What’s the point of FTAs (including RCEP, with China?

Nov 17, 2020

With virtual fanfare the much heralded Regional Comprehensive Economic Partnership (RCEP) Regional_Comprehensive_Economic_Partnership was signed this weekend with the ten nation ASEAN group in addition to Australia, China, South Korea, Japan and New Zealand. As with the former 12 nation Trans Pacific Partnership, the United States has withheld its participation. What are these mega trade agreements worth?

Credit – Unsplash

The range and scope of these mega agreements might on their surface appear mind boggling but in the light of multilateral trade experience in recent decades what are they worth? Unlike the World Trade Organisation they are essentially no more than platforms for discourse and further negotiation and lack effective structures for enforcement and dispute settlement. If the parties have differences over claims they can resort only to diplomatic process. This can be a hollow experience because what is in reality a breach of the agreement may consist of actions that deliberately avoid a formal breach but yet result in serious disruption and frustration to a party’s trade.

Pathetically it is being claimed that RCEP will open a fresh channel to break the diplomatic logjam over trade between Australia and China. Time will tell but at this stage nothing may be further from the truth as China has turned these evasive practices into an art form. They belie its obligations both within the World Trade Organisation or under individual trade agreements, and now doubtless in due course RCEP. Whatever might be said about such tactics they certainly lack comity. Products currently affected by these bans or barriers include barley, wine, coal, seafoods (notably rock lobsters), and possibly sugar and copper. No one can say for sure as China has not formalised a policy. Recently added to the list was Victorian and Queensland timber, on the ground that some insects were allegedly present in the timber because bushfires hampered fumigation in some areas – an especially egregious imposition. The WTO Trade Facilitation Agreement was specifically designed to overcome unsubstantiated complaints of this nature without recourse to the exporter.

To remind. Under the Australia-China Free Agreement (FTA) China reduced its tariffs to Zero on most of the products now targeted and others. The zero tariff was settled by negotiation in good faith by balancing interests and embodied in the agreement. Barely and and wine retained tariffs but these have been have been raised unilaterally by China to around 80%. Any product may now find itself subjected to such unilateral moves even while en route or in preparation for shipping.

China may have a point in regard to certain anti-dumping claims by Australia now before the WTO – some 60 altogether, mostly concerning subsidised steel products. They in turn have alleged subsidies on Australian red wine and barley. These claims have however been made by way of due process. On the other hand, leaving a $million dollar consignment of Australian rock lobsters to rot on the tarmac at Shanghai airport is not due process. Nor is the case of a consignment of 160,000 tonnes of Australian coking coal on an Indian owned and flagged ship stranded for some 5 months off a northeast Chinese port (Bihai Sea), with a confined and distressed Asian crew aboard, not allowed to depart even though a Japanese company has offered to take the coal and relieve the ship. The Chinese, in refusing to accept the Japanese offer and release the ship , have alluded to the recent Indian/Chinese clash in the Himalayan mountains as being relevant. So much for the Australian coal. This is only one of several ships stranded in similar circumstances.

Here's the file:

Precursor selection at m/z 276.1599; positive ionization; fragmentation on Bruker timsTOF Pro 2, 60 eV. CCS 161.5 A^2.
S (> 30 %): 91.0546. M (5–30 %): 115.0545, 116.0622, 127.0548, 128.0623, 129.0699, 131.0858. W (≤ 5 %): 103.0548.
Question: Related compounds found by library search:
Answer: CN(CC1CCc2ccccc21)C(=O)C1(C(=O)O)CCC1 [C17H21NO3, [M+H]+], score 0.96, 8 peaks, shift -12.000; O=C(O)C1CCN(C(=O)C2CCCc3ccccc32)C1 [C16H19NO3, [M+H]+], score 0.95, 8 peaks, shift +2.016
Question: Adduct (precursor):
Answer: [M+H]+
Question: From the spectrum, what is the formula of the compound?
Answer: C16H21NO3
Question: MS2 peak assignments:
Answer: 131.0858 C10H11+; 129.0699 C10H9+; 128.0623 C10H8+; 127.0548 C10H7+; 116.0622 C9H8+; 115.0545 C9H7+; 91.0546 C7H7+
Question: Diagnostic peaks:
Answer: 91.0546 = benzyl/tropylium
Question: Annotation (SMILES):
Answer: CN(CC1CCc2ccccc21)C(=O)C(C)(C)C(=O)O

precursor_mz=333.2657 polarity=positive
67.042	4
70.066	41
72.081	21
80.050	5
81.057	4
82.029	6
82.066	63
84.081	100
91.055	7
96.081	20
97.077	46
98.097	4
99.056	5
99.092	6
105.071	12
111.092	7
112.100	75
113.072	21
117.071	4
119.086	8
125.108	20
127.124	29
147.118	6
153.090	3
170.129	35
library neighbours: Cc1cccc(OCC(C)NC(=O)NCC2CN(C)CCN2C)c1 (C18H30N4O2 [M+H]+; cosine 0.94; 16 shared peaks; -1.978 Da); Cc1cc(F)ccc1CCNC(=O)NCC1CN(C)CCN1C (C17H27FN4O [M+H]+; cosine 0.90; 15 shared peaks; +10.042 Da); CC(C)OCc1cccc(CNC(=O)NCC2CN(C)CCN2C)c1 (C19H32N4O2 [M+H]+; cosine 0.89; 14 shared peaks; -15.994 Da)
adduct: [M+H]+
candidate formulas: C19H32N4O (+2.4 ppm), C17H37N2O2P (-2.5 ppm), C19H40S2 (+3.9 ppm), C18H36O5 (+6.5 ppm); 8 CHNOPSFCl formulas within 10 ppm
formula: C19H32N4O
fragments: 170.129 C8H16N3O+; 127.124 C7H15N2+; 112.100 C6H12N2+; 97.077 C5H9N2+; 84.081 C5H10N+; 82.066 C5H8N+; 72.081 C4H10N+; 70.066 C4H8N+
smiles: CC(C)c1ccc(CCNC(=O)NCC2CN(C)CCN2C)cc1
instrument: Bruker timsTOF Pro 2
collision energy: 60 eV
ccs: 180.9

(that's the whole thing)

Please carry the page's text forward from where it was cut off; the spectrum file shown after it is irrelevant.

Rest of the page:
These are clearly actions where law and due process have been abandoned in circumstances when war has not been declared (which might otherwise justify them) – but where pretence is made that all is normal and above board. The Australian government seems unwilling to treat them for what they are, being in thrall of further retaliations from a country on which the bulk of our exports depend, pathetically asserting that Australian exporters should be diversifying their markets. The fact is that there is and has been a natural complementarity between what we produce and what the Chinese to date have required. The relationship has evolved over time with confidence that formalised agreements exist for what they stand for. The growing trade imbalance has placed us at a disadvantage well beyond the time when that imbalance remains tolerable.

The Australian economy in relation to export earnings may need to be reshaped radically to overcome this vulnerability. With RCEP or whatever, if we cannot have a direct and frank exchange with the Chinese government to reestablish trust and goodwill, and reestablish respect for the spirit of international agreements, particularly the WTO, we will know that the Rubicon in this regard has been crossed.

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